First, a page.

With accelerating climate change, the end of economic growth and the rapid depletion of our natural resources, we can certainly get overwhelmed as we try to figure out what it all means for us. Our sense of panic at peak oil and fracking, along with the melting Arctic ice and the destruction of entire ecosystems, is totally understandable. We know there are enormous emotional and spiritual challenges ahead as we prepare for what appears to be our society’s demise: the end of the patriarchal, soul-murdering, planet-annihilating paradigm of industrial civilization.
We feel betrayed, outraged and hopeless. We feel tectonic-sized shifts, and we wonder if life will ever be enjoyable again. What we need is not another permaculture course or another cause to take to the streets. We need our hearts and eyes to be broken open. We might use our tears to water the earth and wash away the cultural myths that pollute and paralyze our souls. This is not giving up, but choosing to rise to the challenge of healing and transformation.
There is a difference between resignation and surrender. When faced with chemical warfare and mass extinction, how do we respond? Why would I give a “Fukushima,” instead of just giving up? We can choose to muddle our way into oblivion, as countless people choose to do; giving up is easy. But surrender takes both courage and self-regard, an abiding conviction that one’s human dignity is worth it. It acknowledges that the human species is marching in its own funeral procession and that perhaps one can choose instead to march consciously, all the while asking questions that matter.
Saying that global collapse is nothing, telling ourselves that we’ll not experience the worst of it in our own lifetimes—that is resignation. Resignation is giving up. Indulging in that form of denial is cowardly; it restricts our purpose to little more than breathing air, ingesting food and water, and accumulating wealth. Resignation in Latin implies submission, acquiescence and compliance.
Hopefully most of us are not willing to go gently, quietly or complacently into the abyss we have created. Yet we can surrender our roles as purveyors of a civilization engaged in rendering this planet uninhabitable. Surrender is not a passive act, but a choice. Although we are “dead men walking,” we may yet be able to choose how we think and how we meet our fate.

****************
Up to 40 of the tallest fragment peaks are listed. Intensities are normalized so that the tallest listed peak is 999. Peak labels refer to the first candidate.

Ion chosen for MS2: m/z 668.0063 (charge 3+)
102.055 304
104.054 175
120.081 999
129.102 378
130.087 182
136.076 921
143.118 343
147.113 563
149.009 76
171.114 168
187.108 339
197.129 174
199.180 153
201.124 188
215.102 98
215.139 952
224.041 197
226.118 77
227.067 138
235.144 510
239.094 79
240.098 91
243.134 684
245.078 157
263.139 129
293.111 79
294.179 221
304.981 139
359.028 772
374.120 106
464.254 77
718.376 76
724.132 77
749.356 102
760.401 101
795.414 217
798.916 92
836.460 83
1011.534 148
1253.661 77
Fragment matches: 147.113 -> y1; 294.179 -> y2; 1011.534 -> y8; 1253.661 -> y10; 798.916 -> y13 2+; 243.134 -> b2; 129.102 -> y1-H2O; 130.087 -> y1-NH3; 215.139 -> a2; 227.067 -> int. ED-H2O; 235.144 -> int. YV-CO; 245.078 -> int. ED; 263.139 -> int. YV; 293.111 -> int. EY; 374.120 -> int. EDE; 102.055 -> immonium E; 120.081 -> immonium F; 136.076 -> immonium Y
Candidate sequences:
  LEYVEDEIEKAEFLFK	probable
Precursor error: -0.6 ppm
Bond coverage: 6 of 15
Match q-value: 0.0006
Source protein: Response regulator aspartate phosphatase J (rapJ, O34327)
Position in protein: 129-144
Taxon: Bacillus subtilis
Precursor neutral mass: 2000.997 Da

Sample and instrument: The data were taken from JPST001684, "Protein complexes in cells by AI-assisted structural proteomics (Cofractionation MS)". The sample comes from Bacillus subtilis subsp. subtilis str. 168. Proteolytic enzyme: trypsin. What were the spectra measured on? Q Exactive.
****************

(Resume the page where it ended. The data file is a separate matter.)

Many of us in West Marin are trying to figure out how this rapidly changing world will impact our lives in concrete ways—how it will change our homes, how we get around, what we eat, wear, buy, read and much more. Some of us are searching for a way to engage the invisible stages of change that are upon us. How can our local participation with the Transition Movement support these invisible, profound, sometimes very personal stages of deliberation? Some like to go through these processes on their own, but many are helped by talking with others, by airing what’s happening in their heads, their hearts and their daily lives.
This process is the inner component of the Transition Movement. We ask, “What is left for me to do here? How do I most wisely use my remaining years? What gifts do I have that I must give? What brings meaning to the lives of people around me? What brings meaning to me?” Our world is finite and we are taking much from future generations. Can we truly live sustainably, in harmony with nature? Reflecting on inner changes is a critical step in any transition; it can help to have a group of friends with whom we acknowledge the huge amount of stress that exists under the surface as we come to terms with a shifting reality.
We could all use a place and time for such reflections and the sharing of our feelings as we adjust to new insights that are frightening and disturbing. Given a safe space to talk, share and acknowledge the value of our emotions can bring some grounding, empowerment and rejuvenation. Sharing our inner journey also can create a deeper connection and shared purpose, increasing the trust and resilience of a group.
When we connect on a person-to-person level, we understand that all people laugh, cry and basically want the same things. If we surrender to our grief, joy will surely emerge from our depths. On Thursday, September 19 at 7 p.m., we will begin forming an Inner Transition Group at Bing Gong’s home to engage in such reflections and support. We invite our fellow West Marin residents to join Transition West Marin in a monthly gathering focused on inner transitions. For more information contact Bing Gong at (415) 663.1380 or firstname.lastname@example.org.
Bernie Stephan is an Inverness resident and the Broker of Eco Realty. He co-hosts KWMR’s Post Carbon Radio show with Bing Gong and writes Bernie’s Blog at MarinSonoma.com.